The hair was long, the pants were tight and the heels were Cuban. At the first crack of the snare you knew the music was about attitude and defiance. The defiance was personal, not the let’s break the law and get locked up type. It was about the personal freedom to be yourself. To like who and what you wanted to like, clothes, music, friends, the list goes on. To present yourself to the world as you wanted to no matter how dire some people told you the consequences of being yourself would be. Through the music you found friends who understood that attitude and defiance and felt it too.
Those four “lovable” moptops from Liverpool showed us what a group was. A benign gang of guys (and now girls too) making music that was exciting and joyful. Even when the song was sad the music had backbone. You knew he’d be on his feet again soon no matter how badly she hurt him. Before Eppy cleaned them up these guys showed their attitude and defiance in every way. Even in a suit you knew Lennon had it and there was something about quiet somber George. When they reached back to their Hamburg days and let loose you knew they all had it. The Rolling Stones looked like they knew something we didn’t. Never have guitars been played with the attitude and defiance of Brian Jones and Keith Richards. Just listen to “It’s All Over Now”. Mr. London School of Economics Mick Jagger could leer and sneer like no other with his baggy sweater and rubber legs. Charlie and Bill came at you like deadpan sharks. And these guys didn’t dress alike. We saw all we needed to on the Ed Sullivan Show. Yeah, we could do this too and American Garage Music stepped up. Those British boys had taken American music and handed it back to us with some very cool reworking and we were ready to go.
American Garage brought us the “one-hit wonders”, many of them just plain great, created when a group was hitting on all cylinders and had that one special song. A few groups like Paul Revere and the Raiders and The Young Rascals had a string of hits. American Garage was a bit rawer than British Invasion. Some of Elvis’ swagger left over from the 1950’s seemed to find its way to the American version of four or five guys with guitars, a bass, a drum kit and maybe a Vox or Farfisa. The music wasn’t that difficult unless you wanted to take it further than three chords. There was nothing like being in a band. Lou Reed mentions it in the Velvet Underground’s “Sweet Jane.” Even the bass player was cool. John Cale and Paul McCartney made that a reality. Nancy Sinatra stepped out of her daddy’s four car garage in those boots and showed us girls could snarl with the best of the boys. We learned to play instruments, we talked music, we looked sharp and we found our friends. Some of us found a way of life.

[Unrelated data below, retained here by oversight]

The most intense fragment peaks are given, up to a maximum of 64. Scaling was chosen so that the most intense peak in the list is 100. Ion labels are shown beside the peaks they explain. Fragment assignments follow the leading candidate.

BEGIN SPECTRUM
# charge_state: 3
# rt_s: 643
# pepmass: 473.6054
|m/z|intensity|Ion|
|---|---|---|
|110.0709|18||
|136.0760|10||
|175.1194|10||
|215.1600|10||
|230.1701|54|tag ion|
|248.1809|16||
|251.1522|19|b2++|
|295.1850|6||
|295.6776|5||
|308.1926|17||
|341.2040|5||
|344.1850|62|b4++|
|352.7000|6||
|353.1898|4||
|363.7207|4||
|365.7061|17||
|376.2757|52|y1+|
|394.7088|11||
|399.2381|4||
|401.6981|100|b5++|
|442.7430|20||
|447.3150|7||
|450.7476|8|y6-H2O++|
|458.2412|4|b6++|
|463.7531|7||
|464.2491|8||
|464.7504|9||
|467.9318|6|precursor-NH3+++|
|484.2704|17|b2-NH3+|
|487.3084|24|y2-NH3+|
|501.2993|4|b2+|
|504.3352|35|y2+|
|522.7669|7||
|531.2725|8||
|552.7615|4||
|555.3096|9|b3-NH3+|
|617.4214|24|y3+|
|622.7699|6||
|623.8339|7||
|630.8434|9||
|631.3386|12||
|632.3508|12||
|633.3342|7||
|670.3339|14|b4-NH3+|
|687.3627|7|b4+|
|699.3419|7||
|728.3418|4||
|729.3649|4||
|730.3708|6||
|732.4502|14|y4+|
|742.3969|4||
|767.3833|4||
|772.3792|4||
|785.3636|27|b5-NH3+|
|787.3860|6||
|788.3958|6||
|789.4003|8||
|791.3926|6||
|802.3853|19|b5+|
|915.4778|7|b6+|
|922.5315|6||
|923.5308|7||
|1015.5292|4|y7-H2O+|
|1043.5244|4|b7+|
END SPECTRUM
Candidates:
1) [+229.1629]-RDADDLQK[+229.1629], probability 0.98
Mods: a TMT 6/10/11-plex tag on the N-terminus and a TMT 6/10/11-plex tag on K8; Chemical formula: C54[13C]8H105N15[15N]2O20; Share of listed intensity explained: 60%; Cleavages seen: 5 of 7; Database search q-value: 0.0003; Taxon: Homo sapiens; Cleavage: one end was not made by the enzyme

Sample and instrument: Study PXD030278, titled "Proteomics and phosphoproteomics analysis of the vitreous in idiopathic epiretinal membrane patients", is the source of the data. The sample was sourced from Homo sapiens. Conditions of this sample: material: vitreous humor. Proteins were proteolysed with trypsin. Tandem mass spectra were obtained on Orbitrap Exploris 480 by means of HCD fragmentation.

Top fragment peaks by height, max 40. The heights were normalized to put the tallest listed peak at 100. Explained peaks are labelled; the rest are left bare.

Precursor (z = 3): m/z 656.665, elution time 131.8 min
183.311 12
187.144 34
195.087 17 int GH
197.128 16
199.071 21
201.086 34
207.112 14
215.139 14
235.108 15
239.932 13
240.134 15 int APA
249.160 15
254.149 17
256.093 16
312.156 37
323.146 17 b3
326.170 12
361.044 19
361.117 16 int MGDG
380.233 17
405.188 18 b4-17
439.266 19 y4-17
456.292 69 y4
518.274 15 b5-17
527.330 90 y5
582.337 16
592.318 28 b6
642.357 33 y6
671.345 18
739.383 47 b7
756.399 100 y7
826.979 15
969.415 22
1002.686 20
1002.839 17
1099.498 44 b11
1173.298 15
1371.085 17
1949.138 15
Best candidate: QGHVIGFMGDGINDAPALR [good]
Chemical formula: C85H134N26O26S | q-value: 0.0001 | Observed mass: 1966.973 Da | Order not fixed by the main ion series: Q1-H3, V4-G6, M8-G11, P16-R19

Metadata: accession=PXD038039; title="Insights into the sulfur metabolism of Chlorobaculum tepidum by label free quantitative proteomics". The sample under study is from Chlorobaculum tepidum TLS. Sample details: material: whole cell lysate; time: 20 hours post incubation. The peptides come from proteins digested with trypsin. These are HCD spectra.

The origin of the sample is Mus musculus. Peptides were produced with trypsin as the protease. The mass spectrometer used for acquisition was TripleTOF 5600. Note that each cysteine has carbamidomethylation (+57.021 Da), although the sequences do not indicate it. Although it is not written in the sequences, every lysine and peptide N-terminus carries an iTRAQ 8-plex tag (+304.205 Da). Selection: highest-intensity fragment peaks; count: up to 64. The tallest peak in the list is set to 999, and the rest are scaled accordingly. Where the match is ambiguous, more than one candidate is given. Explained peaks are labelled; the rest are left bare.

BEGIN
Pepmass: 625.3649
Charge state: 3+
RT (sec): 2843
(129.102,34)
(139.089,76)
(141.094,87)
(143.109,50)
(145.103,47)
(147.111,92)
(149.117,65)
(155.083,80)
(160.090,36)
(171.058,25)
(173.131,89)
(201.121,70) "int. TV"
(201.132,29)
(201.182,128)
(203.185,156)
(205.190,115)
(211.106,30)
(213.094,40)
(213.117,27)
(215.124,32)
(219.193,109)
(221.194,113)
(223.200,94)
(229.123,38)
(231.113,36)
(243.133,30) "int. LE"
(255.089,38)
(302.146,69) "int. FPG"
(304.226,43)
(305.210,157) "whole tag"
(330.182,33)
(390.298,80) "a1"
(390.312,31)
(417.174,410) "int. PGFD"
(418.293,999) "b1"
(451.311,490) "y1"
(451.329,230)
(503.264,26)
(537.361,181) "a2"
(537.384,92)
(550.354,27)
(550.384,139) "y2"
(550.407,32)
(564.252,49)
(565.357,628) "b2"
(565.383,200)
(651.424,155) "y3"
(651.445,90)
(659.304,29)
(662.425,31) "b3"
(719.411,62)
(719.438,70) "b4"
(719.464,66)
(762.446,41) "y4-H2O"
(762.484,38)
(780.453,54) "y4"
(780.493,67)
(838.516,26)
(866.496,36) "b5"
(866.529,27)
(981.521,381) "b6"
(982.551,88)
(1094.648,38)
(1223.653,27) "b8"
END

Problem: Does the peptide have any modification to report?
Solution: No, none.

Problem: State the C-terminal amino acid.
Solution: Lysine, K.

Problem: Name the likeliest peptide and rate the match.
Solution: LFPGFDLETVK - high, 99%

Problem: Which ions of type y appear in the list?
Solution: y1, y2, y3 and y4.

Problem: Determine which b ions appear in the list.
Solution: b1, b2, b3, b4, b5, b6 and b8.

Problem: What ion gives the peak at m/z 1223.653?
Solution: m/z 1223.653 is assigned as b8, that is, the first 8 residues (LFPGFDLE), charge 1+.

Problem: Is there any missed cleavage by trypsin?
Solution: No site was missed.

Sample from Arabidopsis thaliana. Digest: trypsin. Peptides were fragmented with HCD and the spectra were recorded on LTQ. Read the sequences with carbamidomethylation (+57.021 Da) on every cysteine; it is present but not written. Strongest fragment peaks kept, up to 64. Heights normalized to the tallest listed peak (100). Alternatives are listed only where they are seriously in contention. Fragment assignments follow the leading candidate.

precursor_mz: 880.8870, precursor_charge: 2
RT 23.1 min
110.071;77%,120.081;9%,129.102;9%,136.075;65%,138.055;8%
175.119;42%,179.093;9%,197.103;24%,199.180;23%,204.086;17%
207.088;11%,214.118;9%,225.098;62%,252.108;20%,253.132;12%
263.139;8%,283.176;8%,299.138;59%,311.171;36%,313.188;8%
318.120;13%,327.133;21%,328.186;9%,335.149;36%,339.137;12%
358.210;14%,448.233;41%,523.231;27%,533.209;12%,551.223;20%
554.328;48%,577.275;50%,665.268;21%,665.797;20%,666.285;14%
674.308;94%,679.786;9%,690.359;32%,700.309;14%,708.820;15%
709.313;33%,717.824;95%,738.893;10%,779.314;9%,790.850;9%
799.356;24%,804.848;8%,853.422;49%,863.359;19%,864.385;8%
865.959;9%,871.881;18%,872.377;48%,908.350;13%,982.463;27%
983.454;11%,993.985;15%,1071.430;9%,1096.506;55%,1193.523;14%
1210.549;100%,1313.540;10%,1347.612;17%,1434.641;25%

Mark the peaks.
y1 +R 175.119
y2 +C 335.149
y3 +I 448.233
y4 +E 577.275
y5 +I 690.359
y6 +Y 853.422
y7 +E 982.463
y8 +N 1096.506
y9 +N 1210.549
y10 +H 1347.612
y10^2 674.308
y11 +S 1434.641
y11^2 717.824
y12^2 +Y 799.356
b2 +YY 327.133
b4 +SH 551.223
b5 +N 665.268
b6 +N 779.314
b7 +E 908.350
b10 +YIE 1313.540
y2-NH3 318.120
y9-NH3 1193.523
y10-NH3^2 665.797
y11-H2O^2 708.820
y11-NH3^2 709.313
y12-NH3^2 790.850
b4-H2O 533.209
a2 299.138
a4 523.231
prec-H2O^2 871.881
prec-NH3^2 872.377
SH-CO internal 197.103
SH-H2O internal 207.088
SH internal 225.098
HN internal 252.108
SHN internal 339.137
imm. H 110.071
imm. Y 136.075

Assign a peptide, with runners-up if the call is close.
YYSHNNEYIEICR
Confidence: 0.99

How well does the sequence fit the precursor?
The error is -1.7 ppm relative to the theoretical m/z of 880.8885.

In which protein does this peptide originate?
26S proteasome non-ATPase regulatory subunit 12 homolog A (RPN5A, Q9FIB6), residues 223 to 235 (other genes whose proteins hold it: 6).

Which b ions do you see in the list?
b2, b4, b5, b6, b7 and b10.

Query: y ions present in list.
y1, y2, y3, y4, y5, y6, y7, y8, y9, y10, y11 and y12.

Perhaps we need that attitude and defiance now more than ever. In every subsequent generation there are those who get it and carry it on. Those who understand that, as The Standells said, “Sometimes Good Guys Don’t Wear White”. Those of us who did make it our way of life are more than happy to share our attitude and defiance with you. We just keep making music and the music is still inspiring us and our friends. Recently I sent two compilation CDs, one garage music and one surf music, released by a really cool indie label, Bongo Boy Records run by Gar Francis and Monique Grimme, to a DJ friend of mine, Jim McCabe, in my hometown of Hudson, NY. Jim had decided to do his last show but I thought he’d really like the CDs. After listening to the Bongo Boy Records compilations Jim was inspired to keep his radio show, The Tiki Bar on WGXC, on the air. Tune in sometime and take a listen. Check out Bill Kelly’s Teenage Wasteland on WFMU and Mike Murray’s, The Whole Lotta Shakin Show for some of the best of garage music to be found. As Mark Lindsay told us in the Raiders’ version of “Louie, Louie”, “stomp, shout and work it on out”. We’ll all feel better for it.
Bongo Boy Records
The Tiki Bar On WGXC
The Whole Lotta Shakin’ Show